A well planned and resourced monitoring program has significant benefits for a demonstration reach project, including:
- Enabling an adaptive management approach to be taken. Proponents can learn from poor results (e.g. rehabilitation actions that have no beneficial impacts on fish communities or are selective to some species only) so that these suboptimal actions are not continued for the life of the project.
- Allowing the benefits of the rehabilitation program to be clearly demonstrated to the community, greatly assisting ongoing support and engagement.
- The investors in the project (both financial and resources) can see the benefits from their investment and that best practice is being followed.
- Demonstrating outcomes will assist in applications to potential funding partners.
- The project will contribute to the overall knowledge of river rehabilitation techniques.
Current knowledge of the responses of native fishes to a particular river restoration activity, or a combination of activities remains limited; consequently learning must be a big component of such activities. Despite this, many if not most, rehabilitation projects are undertaken without any substantial monitoring taking place. Where monitoring does occur, surrogates such as physical condition, increase in woody debris, water quality etc. may be used to infer improved conditions for biota.
Even within existing demonstration reaches, it has proved difficult to extrapolate results between reaches. Quite different results may be obtained depending on different geomorphology, climate, hydrology and fish faunas, and when interventions have been undertaken in slightly different ways according to local circumstances. Given our current state of knowledge of fish biology, it is not possible to make direct correlations between changes in physicochemical conditions and biological values for fish. Direct measurements of fish population parameters are required.
Developing and implementing a monitoring and evaluation plan:
- There is an existing framework developed by the MDBA to guide monitoring and evaluation plans in demonstration reaches (see Boys, et al 2009).
- Existing demonstration reaches have used jurisdictional natural resource management agencies (often fisheries departments) or consultants to develop and implement monitoring and evaluation plans.
- Rehabilitation goals are generally developed through the Whole of Life Plan and need to be agreed to by all stakeholders.
- All existing demonstration reaches have undertaken both condition (responses of fish to all interventions at the reach scale) and intervention (responses of fishes to specific interventions) monitoring.
- The development of conceptual models is key to understanding how the ecosystem may operate in relation to particular stressors and to developing hypotheses related to the impact of the interventions on the targeted fish populations; identifying appropriate indicators and sampling methods; and developing the experimental design.
- Given the importance of the experimental design and the statistical analysis of the data, it is essential that the services of a competent biometrician are sought.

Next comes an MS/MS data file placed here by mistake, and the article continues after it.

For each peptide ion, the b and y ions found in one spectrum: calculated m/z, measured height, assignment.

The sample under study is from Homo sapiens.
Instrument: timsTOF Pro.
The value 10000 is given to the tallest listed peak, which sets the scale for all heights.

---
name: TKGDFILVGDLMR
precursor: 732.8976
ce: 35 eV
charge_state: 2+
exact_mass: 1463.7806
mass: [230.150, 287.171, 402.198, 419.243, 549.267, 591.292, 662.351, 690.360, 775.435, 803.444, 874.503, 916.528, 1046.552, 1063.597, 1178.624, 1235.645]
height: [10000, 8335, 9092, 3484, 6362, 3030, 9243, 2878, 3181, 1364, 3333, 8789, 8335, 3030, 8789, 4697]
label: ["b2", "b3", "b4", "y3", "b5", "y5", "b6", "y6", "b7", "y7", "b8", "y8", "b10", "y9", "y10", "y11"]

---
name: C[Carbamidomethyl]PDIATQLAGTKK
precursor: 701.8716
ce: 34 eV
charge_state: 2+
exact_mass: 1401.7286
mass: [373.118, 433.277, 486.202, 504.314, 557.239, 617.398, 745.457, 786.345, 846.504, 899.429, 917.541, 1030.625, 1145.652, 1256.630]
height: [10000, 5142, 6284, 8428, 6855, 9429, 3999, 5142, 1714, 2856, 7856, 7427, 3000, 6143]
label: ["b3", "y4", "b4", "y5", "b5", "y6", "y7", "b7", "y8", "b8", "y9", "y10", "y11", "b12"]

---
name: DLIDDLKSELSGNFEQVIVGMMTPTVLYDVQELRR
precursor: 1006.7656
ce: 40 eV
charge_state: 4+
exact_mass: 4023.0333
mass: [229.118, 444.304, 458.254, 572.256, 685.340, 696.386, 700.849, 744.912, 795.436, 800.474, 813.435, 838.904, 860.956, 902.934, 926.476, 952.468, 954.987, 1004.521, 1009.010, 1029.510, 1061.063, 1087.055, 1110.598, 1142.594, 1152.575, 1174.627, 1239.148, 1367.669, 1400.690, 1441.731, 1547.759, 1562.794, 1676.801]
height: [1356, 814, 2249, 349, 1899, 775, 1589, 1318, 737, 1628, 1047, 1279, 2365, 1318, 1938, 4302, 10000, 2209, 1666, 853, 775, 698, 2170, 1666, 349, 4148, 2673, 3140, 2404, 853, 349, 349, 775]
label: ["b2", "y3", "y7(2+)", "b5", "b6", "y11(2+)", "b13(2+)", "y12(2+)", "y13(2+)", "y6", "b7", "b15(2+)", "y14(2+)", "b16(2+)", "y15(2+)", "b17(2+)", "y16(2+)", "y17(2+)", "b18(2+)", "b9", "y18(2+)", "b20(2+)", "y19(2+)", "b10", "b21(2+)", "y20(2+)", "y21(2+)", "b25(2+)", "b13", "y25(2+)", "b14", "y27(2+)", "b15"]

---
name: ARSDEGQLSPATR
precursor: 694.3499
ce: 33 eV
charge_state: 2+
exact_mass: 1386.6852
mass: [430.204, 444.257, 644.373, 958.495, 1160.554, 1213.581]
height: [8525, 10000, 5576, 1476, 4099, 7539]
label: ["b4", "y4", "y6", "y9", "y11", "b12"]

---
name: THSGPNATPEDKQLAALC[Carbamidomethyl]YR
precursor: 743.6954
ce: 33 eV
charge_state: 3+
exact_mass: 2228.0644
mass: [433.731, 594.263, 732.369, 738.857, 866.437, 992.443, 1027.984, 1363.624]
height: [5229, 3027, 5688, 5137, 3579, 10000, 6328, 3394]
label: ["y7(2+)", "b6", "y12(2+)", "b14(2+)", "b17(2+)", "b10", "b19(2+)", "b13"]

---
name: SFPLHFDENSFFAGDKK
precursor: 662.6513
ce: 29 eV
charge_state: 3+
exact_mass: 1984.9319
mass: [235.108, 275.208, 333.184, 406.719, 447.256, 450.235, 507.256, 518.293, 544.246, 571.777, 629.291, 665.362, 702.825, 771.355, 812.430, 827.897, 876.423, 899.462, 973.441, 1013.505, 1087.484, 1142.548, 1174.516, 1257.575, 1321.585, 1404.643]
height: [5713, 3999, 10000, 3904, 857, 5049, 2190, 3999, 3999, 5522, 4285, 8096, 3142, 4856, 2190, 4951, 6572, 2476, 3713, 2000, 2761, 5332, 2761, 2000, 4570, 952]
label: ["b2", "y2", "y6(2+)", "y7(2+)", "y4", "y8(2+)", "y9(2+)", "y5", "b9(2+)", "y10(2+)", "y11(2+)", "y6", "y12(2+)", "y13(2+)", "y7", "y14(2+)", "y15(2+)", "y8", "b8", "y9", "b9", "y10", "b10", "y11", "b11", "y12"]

- Implementation varies between reaches depending on the length of the reach and the particular interventions. Sampling sites normally include a number on a control reach and sampling methods depend on the location and characteristics of the reach.
- Regular analysis and reporting of results to all stakeholders is vital. It is important to release all findings whether they represent successes or failures.
- Given the long-term nature of fish population responses to interventions, it may be necessary to use surrogates (e.g. length of river re-snagged) and to “celebrate” achievements with the community in the short-term.
- Documenting the experimental design is important to ensure integrity of the program over a long period of time (10 years or more) and to ensure consistency of methodologies.
Further information is provided in the Planning Pillar.
In order to ensure a consistent approach to monitoring and evaluation across demonstration reaches, the MDBA commissioned the development of a “framework for developing and implementing ecological monitoring and evaluation of aquatic rehabilitation in demonstration reaches” (Boys et al. 2009). The reader is referred to this document for more details, but the key steps are summarised below, using experiences from existing demonstration reaches as a guide where possible.
The framework was compiled to ensure that a minimum standard of monitoring was undertaken at demonstration reaches but is flexible enough to allow the different challenges and circumstances at each demonstration reach to be taken into account.
In the development of a monitoring plan and its implementation it is important to have persons with the appropriate technical skills (e.g. qualified scientists). If these skills do not reside within the organisation leading the project it may be necessary to recruit personnel either through other agencies or via consultants.
Before planning a monitoring and evaluation program it is necessary to clearly define the rehabilitation goals for the demonstration reach. These should be articulated in the Whole of Life Plan and developed at the concept stage for the project. It is here that all stakeholders must agree on the type of restoration intervention improvements that will be sought. These improvements should be realistic, degraded rivers cannot be returned to pristine states and there will be social-economic constraints as well.
(See rehabilitation goals for existing demo reach whole of life plans in Example 5b.)
There are two types of monitoring that can be used in demonstration reaches, together they allow for a good understanding on both the combined impacts of monitoring interventions and the contributions of individual actions.
Trend or condition monitoring is used to report on broad scale patterns of river health through time. In demonstration reaches it focuses on the whole demonstration reach and how the condition of the fish community has changed over time. It will identify general trends in the reaches response to the interventions undertaken but gives no indication of the underlying mechanisms and contributions of the different interventions.
Intervention monitoring focuses on the outcomes of particular on-ground actions, and their contribution to fish responses in the reach. The level of monitoring needed depends on the scale of the intervention being undertaken.